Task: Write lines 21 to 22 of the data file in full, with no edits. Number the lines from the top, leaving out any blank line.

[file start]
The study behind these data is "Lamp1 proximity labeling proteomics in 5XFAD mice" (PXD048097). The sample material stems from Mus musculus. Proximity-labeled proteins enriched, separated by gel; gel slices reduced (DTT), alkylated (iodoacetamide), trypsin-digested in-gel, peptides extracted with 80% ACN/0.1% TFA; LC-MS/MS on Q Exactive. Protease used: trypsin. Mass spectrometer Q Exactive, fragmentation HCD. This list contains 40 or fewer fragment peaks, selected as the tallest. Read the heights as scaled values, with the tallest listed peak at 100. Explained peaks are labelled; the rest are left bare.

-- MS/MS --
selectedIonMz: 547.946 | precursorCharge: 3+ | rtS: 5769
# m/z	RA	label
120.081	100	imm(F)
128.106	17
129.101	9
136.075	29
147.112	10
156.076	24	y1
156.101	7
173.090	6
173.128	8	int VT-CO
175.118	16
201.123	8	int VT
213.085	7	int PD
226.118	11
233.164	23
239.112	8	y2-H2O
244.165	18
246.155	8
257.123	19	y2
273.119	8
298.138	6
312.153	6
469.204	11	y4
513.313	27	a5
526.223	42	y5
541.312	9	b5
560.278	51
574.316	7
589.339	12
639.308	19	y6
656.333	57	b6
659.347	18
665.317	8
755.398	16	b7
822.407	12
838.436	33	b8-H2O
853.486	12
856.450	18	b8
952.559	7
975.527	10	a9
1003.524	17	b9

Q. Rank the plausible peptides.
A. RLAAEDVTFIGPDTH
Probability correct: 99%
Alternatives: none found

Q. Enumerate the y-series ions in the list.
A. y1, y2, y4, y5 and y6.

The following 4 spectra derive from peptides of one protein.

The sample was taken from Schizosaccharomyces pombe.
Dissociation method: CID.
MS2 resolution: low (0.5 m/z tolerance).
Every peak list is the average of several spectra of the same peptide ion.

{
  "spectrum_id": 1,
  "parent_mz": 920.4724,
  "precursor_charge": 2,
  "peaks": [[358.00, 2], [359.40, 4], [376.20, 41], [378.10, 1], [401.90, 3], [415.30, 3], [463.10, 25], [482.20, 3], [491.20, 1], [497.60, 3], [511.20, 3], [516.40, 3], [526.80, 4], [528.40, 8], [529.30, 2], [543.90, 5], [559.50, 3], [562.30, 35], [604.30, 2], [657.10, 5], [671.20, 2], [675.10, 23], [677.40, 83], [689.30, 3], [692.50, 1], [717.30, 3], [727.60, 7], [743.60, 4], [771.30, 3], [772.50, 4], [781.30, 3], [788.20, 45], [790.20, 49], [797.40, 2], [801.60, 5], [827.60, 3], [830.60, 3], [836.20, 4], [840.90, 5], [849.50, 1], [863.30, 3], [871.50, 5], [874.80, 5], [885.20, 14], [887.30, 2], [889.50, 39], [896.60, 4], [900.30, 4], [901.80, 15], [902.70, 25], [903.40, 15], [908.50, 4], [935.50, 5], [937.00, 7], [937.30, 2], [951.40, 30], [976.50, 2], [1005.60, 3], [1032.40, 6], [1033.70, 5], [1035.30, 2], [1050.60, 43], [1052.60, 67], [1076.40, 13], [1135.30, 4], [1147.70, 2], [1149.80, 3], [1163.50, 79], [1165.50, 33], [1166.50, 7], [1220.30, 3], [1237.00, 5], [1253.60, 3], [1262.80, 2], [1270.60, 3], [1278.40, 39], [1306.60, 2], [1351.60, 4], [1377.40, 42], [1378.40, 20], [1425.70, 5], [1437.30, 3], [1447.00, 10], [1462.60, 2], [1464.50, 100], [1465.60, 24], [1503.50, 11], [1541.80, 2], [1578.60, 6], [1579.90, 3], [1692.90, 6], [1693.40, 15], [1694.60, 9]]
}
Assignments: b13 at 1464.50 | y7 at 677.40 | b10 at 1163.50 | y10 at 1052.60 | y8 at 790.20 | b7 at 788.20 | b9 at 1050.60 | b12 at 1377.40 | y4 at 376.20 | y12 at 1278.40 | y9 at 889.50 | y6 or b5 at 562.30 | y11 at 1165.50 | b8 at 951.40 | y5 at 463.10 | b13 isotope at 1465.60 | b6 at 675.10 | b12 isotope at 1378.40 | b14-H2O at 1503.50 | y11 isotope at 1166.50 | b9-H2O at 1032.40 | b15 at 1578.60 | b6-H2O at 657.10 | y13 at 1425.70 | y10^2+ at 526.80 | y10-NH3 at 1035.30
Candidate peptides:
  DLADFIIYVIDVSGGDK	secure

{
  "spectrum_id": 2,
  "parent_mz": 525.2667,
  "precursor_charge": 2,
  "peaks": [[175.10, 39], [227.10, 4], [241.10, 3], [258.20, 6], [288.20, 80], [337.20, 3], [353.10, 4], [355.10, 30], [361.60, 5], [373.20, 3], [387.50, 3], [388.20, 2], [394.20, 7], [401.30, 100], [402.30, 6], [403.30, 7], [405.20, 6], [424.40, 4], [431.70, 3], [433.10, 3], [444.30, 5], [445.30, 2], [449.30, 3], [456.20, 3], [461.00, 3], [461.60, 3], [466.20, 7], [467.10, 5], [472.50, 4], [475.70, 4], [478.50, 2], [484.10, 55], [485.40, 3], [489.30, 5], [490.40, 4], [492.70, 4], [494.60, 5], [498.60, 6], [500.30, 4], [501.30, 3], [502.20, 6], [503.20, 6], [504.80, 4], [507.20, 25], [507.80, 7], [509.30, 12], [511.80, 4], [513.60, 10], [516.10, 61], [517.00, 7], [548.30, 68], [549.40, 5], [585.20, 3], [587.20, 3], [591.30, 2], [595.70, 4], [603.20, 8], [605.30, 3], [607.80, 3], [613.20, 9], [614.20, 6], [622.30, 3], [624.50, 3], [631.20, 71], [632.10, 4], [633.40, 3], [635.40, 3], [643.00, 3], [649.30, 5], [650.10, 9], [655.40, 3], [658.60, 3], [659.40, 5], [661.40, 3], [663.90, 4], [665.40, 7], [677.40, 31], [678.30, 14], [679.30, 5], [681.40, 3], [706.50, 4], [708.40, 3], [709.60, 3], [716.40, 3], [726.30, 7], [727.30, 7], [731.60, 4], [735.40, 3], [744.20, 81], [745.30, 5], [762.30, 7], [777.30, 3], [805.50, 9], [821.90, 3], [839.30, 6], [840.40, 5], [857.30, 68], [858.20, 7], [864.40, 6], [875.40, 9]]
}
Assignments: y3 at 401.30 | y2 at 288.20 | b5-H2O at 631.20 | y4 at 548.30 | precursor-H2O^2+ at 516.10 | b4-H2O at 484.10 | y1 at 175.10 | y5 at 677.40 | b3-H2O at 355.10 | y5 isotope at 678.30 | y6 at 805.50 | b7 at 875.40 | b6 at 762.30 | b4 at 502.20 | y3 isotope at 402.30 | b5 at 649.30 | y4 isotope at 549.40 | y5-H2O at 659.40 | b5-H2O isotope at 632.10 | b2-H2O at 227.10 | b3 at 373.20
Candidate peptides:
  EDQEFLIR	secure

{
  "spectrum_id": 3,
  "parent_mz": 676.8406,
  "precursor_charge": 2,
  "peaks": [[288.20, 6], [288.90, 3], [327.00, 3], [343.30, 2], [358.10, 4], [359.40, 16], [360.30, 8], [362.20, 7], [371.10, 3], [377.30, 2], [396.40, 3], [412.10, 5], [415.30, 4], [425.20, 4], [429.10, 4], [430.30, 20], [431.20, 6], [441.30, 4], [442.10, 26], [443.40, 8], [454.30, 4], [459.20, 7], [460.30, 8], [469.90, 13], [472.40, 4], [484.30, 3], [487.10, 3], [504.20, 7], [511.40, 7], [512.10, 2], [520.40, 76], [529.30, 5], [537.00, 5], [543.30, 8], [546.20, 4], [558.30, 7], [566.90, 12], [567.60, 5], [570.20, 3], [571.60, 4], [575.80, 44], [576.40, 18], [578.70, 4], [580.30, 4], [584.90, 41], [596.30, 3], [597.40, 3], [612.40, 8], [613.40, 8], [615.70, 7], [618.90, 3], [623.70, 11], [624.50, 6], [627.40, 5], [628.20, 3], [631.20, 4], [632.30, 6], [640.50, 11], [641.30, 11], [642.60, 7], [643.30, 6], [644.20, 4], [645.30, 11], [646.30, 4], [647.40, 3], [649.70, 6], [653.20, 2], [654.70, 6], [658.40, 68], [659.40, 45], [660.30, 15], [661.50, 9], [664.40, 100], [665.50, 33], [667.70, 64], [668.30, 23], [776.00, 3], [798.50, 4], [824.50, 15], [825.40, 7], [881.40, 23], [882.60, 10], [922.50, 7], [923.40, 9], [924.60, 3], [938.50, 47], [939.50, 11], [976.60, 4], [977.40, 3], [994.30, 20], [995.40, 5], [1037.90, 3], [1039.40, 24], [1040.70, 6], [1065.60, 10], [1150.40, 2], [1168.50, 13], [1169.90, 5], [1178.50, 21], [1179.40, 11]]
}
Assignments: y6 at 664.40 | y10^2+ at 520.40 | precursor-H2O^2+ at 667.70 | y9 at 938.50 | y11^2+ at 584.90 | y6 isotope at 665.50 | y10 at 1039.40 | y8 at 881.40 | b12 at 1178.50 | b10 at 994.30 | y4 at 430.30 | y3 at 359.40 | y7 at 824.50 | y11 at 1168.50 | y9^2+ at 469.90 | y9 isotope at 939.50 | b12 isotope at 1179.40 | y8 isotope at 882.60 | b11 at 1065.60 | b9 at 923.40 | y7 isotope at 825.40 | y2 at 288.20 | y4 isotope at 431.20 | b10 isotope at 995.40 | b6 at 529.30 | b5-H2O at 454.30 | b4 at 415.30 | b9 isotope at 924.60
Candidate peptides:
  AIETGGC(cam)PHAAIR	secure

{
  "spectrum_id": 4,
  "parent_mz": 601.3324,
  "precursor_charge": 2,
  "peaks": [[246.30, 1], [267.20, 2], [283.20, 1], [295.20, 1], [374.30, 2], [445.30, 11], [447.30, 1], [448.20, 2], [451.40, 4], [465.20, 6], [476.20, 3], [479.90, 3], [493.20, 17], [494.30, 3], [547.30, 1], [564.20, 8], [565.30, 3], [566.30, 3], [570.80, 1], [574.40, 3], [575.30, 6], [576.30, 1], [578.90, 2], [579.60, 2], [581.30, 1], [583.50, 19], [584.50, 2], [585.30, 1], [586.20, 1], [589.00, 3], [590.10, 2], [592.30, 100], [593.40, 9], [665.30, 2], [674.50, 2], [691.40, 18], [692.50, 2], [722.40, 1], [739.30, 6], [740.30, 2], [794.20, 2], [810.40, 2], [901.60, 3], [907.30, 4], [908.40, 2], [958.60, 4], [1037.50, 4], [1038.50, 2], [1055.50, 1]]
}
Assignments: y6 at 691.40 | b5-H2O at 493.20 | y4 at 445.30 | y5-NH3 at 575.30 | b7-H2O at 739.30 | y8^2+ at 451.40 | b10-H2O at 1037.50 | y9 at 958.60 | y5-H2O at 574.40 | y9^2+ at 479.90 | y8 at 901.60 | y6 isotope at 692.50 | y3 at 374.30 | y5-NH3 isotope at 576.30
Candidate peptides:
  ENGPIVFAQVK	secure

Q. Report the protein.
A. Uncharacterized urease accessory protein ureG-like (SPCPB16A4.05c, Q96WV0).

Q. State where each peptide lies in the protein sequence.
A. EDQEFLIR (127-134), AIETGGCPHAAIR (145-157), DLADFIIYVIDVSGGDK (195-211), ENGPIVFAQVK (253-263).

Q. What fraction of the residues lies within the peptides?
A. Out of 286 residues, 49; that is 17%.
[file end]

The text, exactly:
246.155	8
257.123	19	y2